Prime Minister Jacinda Ardern voted "yes" in the referendum to legalise cannabis, but may be relieved to find herself on the losing side of the issue.
In short, while Ardern might favour legalisation herself, she will have very little appetite for being the one who has to make it happen right now.
There are two reasons.
The first is Covid-19, and the second is political.
The relatively close result highlights how split society was on the issue.
Where there is a close result on such an issue, the "no change" option is the politically safer one.
Those who voted yes will be disappointed Ardern did not lend her voice to the cause when it could have made a difference, and instead waited until it was too late.
But the reason she may be relieved the "no" vote won is perhaps also one of the reasons she would not reveal how she voted earlier: the risk of alienating potential conservative voters.
She has acknowledged her historic election result was partly down to "people who had never voted Labour before" – her chosen phrase for National Party supporters who swung behind her this time round.
She had also acknowledged that a large part of that was due to her handling of Covid-19 rather than the progressive platform she stood on in 2017.
Having pledged to focus all her attentions on Covid-19, it would seem contrary if one of the new government's first acts was to start to progress cannabis legislation – even if a referendum meant it had little choice.
Now she has got those voters, she wants to keep them. Many of them may well question whether cannabis should be a priority for her.
Nor would it be an easy, quick or quiet process.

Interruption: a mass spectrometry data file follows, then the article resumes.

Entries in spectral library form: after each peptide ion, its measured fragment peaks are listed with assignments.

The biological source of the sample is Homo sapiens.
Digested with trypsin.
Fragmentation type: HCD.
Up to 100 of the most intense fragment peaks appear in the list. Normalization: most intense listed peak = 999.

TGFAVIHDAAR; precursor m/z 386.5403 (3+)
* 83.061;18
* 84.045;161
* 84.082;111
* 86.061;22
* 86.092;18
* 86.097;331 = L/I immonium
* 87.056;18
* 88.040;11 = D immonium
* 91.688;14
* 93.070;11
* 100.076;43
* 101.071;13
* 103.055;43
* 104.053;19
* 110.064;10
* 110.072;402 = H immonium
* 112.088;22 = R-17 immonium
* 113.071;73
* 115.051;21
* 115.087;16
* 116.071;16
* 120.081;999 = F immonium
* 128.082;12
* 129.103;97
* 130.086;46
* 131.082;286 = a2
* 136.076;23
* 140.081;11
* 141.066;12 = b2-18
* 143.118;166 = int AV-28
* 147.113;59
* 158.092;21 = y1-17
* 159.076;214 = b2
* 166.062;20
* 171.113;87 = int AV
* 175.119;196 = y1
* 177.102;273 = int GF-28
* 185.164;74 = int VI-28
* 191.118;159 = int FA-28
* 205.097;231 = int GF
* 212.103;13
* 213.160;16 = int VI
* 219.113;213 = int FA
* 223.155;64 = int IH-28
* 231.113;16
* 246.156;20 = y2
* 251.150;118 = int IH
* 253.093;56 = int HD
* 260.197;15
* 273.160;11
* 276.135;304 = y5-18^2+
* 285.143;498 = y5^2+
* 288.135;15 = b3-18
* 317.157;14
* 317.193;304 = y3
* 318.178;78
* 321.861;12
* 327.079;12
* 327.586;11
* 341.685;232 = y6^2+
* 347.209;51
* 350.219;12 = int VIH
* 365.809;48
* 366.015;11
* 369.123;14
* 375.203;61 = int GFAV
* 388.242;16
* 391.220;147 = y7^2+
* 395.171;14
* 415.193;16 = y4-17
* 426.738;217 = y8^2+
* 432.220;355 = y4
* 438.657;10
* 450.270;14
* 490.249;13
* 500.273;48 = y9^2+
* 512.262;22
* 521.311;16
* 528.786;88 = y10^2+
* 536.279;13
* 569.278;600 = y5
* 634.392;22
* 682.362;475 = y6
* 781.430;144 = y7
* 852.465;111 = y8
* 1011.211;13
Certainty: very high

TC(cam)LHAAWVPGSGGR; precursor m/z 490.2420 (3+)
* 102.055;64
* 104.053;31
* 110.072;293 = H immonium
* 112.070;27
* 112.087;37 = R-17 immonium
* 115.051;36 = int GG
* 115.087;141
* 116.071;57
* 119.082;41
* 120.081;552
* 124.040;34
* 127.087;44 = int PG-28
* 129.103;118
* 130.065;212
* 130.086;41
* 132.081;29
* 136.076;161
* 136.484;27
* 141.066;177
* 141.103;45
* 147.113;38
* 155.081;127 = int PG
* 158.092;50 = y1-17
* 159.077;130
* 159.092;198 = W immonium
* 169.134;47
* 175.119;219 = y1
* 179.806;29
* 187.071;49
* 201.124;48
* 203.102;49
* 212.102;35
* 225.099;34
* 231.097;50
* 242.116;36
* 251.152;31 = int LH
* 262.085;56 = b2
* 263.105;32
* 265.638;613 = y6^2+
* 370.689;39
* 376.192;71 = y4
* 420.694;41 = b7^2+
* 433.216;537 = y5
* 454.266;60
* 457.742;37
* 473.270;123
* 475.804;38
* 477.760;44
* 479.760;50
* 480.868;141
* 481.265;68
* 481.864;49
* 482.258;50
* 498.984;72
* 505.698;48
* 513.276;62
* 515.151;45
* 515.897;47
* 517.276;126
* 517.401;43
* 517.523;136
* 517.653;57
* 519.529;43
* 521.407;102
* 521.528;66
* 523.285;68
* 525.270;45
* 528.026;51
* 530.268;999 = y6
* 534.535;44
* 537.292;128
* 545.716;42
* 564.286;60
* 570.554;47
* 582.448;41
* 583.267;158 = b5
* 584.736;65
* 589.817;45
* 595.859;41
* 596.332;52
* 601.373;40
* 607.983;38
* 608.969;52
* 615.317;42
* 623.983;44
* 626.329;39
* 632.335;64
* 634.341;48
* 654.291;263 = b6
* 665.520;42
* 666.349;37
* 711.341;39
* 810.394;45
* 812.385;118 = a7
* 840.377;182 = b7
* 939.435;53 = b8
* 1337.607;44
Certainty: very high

The debate over euthanasia had already been had, and all that was needed was to push the go button on the law.
But legalising cannabis would have required legislation to be passed, including debate about the regulations that would apply, where and when and how and who could access and use marijuana.
Quite simply, it would be a distraction Ardern does not want or need.
The close result will lead to inevitable calls for at least some reform – such as decriminalisation rather than legalisation.
The result was close enough to justify those calls, and to consider it.
But if the Greens had tried to put that on the table as a contingency plan in the last day of negotiations with Ardern, it was likely flicked off again as quickly as their wealth tax idea inevitably was.
Ardern has political capital to burn, but it will not be on that.
Justice Minister Andrew Little's initial response made it clear the Government had little appetite for getting bogged down in any such debate saying unequivocally that recreational cannabis use "will remain illegal in New Zealand".
The past three years have seen a glut of conscience issues – abortion, euthanasia, and legalisation of cannabis – come before MPs. Ardern herself put abortion on the agenda.
Some, such as abortion, were long overdue for consideration. They had not been looked at because politicians did not want to risk a backlash. It is a credit to the last term's politicians that they did wrestle with them.
But those three years were before Covid-19.
Covid-19 should not be an excuse to put everything else on the backburner. But it is a reason to put some things there.